There is no rest day, which worries me. But a) one will probably just happen, and b) Wednesday is pretty easy. There is also no upper-body weight work. I'm getting around that by claiming that swimming is gentle cardio as well as upper body strength work. I've always been an upper-body swimmer. And when you add in my generally woeful fitness level, my arms will be sore from swimming, I'm quite sure.

So, there you go. Physical health, emotional health (to use the word "health" somewhat loosely!), and marching orders for this week. It's coming together.

Friday, March 12, 2010

She Considers her Equipment Needs

When confronted with a big new project, my first (unhealthy) thought is, "ooh, I get to buy things." This strategy is weak because it hurts the pocketbook and does not, in and of itself, move the project forward. It's the same as the tendency I have to buy more books than I can read. Or more yarn than I can knit. Or.... well, you get the idea. If I am not going to use the piece of equipment right away, then perhaps I should consider more carefully.

That said... CAN I go shopping?

Bike shorts: Given the Montana-sized person that must be stuffed into them, I think I need new ones. These shorts are horrifying enough, without having them be too small. And I need enough of them that they don't have to be laundered every day, because what are the chances of that happening??

Long-sleeved bike shirts: These have such a short shelf-life that I have avoided buying them. Similarly, I don't have lycra sleeves. Why would a person buy just the sleeves of a garment?? Well, because they want to ride outdoors when it's really too cold yet to be doing that.

Clipless pedal shoes. Mine are just plain worn out. I would like to have the sandals, but I can't have everything all at once!

A trainer? Math-Rat ended up with the trainer, which at the time I thought was fine. Well, it was fine, but now I might need one of my own. This is a maybe; I do have a spin bike.

Cool sunglasses. Sunglasses aren't optional. But I don't WANT to just go to Target and get sunglasses. I either need to get prescription sunglasses, or get cool biker's glasses and wear my contacts for riding. Thoughts?

Tunes: I need some more biking playlists for indoor training. Ideas?

Yoga media: DVDs... podcasts....I don't care. But I need something new. I received Rodney Yee's new (to me) Yoga: Core Cross-train from netflix and tried it last evening. Ahem. About that. As I've been saying rather a lot, "at least I know the baseline now." I'll keep the DVD for a couple of weeks and see if I can make some progress.

I went to Wrench Night last night, met up again with some wonderful people, and learned a bit more about my bicycle. And, I heard the good news that the green bike is ready. I'll pick it up today and, if there is still enough daylight enough after work, I'll ride tonight. Otherwise, tomorrow for sure!

Today's training plan: either cycling outdoors or a golden-oldie step workout and a yoga podcast. Probably I should stick with the actual plan and do the step workout. There was a method to my madness in putting that workout there in the rotation. We'll see if I have that much self-control!

Thursday, March 11, 2010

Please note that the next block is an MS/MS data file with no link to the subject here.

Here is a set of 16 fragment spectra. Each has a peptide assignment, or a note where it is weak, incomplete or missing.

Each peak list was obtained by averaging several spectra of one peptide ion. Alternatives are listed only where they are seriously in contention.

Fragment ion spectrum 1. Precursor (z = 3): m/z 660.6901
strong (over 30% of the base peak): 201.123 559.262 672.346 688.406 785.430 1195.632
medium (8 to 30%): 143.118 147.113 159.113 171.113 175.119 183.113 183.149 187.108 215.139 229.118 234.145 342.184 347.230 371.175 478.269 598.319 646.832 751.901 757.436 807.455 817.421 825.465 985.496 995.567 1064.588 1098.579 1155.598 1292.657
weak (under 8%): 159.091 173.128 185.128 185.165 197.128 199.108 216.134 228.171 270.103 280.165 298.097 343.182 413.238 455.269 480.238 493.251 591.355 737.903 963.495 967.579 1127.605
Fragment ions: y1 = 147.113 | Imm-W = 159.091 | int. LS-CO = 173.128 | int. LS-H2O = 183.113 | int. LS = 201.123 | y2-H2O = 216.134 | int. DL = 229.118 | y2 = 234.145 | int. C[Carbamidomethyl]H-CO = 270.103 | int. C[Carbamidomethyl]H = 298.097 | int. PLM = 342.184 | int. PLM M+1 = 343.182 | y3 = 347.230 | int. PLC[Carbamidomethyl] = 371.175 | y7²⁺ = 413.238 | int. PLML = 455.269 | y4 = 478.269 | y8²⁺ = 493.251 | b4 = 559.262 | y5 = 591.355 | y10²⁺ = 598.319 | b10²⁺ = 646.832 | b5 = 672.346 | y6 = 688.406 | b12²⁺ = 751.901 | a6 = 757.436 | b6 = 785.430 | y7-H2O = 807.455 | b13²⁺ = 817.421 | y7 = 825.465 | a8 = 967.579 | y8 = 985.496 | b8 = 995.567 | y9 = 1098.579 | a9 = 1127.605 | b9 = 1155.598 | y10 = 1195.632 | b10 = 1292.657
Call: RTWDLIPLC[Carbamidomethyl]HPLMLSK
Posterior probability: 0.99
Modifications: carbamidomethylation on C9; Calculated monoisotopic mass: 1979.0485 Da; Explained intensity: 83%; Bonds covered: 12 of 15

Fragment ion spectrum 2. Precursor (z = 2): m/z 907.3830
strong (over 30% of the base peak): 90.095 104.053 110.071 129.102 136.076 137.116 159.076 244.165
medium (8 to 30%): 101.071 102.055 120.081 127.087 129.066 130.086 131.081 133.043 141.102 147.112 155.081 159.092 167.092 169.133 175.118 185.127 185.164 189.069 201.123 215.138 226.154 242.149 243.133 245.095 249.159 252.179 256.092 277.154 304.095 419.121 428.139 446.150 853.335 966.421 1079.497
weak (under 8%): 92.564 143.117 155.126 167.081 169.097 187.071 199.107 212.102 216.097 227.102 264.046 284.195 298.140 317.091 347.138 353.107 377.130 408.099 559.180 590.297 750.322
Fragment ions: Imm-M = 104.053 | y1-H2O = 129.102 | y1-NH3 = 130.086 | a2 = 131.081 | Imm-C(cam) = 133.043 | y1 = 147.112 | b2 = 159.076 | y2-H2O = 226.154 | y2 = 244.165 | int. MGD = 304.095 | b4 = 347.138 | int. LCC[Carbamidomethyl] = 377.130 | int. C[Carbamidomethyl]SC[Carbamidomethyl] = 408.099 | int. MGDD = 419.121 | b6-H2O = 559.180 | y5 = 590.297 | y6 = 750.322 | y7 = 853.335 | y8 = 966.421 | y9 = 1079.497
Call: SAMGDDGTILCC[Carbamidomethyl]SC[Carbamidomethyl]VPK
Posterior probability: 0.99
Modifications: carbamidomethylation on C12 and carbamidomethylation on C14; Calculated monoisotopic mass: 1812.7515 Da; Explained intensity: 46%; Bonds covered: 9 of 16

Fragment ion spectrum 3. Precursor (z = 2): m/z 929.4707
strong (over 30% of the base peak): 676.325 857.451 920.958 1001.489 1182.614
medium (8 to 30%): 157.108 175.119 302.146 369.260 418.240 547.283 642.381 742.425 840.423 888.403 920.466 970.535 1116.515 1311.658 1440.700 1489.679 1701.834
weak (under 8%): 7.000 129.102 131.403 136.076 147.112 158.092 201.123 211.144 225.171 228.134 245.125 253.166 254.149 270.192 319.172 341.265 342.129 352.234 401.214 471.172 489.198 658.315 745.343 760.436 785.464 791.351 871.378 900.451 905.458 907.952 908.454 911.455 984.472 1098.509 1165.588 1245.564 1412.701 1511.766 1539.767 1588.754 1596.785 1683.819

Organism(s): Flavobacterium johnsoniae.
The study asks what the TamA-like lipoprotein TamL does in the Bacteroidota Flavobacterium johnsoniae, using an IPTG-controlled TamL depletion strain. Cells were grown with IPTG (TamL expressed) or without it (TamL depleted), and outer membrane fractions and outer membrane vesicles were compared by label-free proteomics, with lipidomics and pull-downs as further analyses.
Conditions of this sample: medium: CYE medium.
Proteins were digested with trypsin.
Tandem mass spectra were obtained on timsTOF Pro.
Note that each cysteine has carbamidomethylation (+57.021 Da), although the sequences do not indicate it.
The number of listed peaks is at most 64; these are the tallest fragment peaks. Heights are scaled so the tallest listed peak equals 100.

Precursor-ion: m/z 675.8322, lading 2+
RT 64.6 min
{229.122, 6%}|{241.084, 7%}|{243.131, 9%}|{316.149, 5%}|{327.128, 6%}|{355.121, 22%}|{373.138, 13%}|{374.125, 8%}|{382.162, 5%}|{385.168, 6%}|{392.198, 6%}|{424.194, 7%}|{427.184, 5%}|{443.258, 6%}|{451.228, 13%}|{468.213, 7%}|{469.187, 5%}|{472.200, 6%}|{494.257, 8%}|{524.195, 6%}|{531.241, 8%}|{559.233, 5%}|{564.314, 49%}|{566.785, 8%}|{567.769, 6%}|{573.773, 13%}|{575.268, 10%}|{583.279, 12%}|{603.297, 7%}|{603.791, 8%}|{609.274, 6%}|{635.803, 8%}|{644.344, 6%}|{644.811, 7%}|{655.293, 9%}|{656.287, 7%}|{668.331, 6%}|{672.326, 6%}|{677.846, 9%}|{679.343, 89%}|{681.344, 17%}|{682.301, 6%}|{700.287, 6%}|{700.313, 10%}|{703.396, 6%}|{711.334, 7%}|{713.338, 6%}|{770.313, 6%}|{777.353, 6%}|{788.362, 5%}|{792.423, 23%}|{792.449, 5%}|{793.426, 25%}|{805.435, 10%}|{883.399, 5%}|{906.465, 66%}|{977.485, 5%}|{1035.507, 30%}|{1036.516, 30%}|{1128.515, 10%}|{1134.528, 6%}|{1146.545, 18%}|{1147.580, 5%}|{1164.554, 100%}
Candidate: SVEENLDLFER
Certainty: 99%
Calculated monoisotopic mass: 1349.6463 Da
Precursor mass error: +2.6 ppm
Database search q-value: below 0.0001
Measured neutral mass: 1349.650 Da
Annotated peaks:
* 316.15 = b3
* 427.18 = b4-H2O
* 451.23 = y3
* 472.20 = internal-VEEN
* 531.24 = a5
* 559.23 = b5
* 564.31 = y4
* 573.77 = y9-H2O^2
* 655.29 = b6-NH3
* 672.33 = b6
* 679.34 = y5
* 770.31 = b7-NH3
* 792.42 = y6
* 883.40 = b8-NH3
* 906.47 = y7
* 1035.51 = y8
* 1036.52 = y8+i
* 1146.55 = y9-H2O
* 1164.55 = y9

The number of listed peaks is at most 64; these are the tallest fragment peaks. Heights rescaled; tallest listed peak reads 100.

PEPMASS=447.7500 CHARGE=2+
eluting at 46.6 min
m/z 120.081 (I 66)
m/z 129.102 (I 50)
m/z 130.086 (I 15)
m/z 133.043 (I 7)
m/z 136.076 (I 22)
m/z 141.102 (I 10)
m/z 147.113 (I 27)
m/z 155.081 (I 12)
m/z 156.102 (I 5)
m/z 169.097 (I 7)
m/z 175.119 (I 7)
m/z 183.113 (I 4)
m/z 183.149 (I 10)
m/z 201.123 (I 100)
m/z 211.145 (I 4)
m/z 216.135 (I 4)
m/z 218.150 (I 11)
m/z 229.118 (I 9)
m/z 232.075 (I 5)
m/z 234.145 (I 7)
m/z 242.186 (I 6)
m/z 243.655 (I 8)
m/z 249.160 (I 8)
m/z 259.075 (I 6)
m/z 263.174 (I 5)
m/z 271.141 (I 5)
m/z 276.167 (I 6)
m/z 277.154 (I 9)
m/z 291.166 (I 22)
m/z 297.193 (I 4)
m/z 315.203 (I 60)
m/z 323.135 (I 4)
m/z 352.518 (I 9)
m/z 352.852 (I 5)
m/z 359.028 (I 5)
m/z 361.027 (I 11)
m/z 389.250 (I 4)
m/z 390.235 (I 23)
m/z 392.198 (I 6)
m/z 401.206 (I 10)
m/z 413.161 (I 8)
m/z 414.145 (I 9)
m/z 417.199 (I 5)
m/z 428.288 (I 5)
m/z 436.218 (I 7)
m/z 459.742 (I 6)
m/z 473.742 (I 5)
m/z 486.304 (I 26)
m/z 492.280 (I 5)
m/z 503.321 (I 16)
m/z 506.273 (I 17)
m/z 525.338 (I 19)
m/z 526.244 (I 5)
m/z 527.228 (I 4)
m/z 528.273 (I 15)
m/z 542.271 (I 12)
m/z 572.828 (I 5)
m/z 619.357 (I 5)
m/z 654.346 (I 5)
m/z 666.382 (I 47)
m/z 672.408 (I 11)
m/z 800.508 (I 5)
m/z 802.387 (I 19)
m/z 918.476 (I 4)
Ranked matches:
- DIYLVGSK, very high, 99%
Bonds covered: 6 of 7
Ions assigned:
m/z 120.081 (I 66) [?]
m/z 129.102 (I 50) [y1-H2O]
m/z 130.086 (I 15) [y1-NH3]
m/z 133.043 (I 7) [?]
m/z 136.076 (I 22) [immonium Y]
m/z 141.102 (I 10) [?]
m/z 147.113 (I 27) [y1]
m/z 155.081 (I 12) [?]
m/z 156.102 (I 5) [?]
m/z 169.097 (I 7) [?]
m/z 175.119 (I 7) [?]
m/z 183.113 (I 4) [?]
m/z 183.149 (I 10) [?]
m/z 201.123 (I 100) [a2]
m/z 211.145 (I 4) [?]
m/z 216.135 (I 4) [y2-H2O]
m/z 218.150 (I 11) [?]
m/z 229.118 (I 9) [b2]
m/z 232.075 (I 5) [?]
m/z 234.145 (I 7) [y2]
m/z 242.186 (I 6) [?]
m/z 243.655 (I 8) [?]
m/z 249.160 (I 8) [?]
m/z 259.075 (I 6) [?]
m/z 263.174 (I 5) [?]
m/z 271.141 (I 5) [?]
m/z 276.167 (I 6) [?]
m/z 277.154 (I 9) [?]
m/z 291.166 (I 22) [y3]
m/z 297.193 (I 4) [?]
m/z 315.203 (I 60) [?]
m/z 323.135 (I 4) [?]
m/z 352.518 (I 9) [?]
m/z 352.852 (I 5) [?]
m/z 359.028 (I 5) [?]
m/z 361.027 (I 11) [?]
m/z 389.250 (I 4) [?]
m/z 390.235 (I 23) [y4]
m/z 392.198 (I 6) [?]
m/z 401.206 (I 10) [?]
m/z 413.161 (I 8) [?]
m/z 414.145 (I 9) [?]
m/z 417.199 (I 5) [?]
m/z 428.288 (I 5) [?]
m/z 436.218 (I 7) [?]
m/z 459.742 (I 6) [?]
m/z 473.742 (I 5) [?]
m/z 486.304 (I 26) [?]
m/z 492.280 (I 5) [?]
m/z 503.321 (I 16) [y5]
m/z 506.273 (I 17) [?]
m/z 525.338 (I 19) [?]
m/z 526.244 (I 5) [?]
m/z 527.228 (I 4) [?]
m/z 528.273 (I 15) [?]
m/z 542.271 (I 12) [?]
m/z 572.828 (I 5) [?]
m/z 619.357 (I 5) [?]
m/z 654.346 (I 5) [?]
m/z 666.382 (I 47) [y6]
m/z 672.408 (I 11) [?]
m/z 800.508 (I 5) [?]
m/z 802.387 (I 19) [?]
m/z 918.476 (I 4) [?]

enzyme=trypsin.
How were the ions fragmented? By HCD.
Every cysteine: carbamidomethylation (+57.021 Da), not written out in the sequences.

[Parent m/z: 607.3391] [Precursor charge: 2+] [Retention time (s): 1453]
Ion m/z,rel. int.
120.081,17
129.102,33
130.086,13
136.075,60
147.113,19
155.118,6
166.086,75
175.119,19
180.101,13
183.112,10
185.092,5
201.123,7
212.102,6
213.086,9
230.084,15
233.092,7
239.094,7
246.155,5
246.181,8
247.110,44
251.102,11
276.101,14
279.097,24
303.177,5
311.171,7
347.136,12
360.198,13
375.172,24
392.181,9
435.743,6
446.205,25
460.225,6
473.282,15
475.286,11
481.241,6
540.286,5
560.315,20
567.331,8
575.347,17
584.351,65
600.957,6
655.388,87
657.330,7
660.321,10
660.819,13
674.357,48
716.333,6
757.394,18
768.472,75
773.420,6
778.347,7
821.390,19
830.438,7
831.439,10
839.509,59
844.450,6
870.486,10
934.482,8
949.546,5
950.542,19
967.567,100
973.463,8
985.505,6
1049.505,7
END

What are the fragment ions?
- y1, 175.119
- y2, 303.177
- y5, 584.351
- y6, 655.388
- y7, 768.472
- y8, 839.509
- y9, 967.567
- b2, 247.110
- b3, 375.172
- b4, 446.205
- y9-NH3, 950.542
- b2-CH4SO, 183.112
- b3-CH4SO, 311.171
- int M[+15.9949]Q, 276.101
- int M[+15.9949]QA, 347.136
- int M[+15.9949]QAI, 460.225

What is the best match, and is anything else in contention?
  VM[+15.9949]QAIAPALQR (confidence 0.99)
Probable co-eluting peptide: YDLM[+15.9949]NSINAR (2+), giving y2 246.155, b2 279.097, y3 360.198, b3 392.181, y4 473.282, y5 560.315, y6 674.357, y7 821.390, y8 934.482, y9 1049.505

The Post in which She Reveals the Baseline

Serious cyclists sometimes fret, trying to shave an ounce or two off the weight of their bicycles. I have a heavy bike and a light bike, and I absolutely agree that those ounces matter. But believe me when I tell you that the weight of the bicycle is not the problem, here. I find myself unwilling to reveal the precise number that showed up on my bathroom scale this morning, but at this weight I should at least be imminently delivering twins. Got the picture? For our purposes, we will call this number n. By race date, I would like to be discussing n-16, or even n-20 wouldn't go amiss.

Fitness-wise, I haven't been on the real bikes since last season, so it's hard to judge. Thirty minutes on the spin bike at a steady-state is pretty easy. Add some fictional hills and it feels like my heart is going to jump out of my chest. My uber-flexibility of days gone by is gone, but it's returning slowly. I've never been strong. Rock-climbing has made me somewhat stronger, but it's time to take that little problem in hand. Without strong abs, you can't ride 190 miles, and that's the truth.

Here's the training plan for this week. Questions, comments, suggestions are totally welcome.

Wednesday: 30 minutes of rapid, but steady-state (which makes it easier), cycling; here and there I did some Isolated Leg Drills. But holy mackerel with that. I didn't do many. And I did a shoulder-opening yoga sequence, for about 20 minutes. I was arguing with the cats about whose yoga mat this really is, so the practice was a little wonky. The upside? You have to do jump-throughs when there's a big fat cat sitting where you want to step ;)
Thursday: yoga only -This is my rest day, so I'll do some dreamy, flexibility-focused yoga.
Friday: yoga, a short step workout, and upper body strength training -The step workout seems counter-intuitive, but at my age I am reluctant to give up impact work entirely. My mom's already got mild osteoporosis. I need to do what I can to prevent it.)
Saturday: cycling and yoga. If the bikes are ready, I'll go for the first outside ride of the year!!! If not, I'll stick with the spin bike. Whichever, it's going to be 45 minutes.

It'll be easier to see where strength training and cross-training fit in when you can see an entire week. They are there, I promise.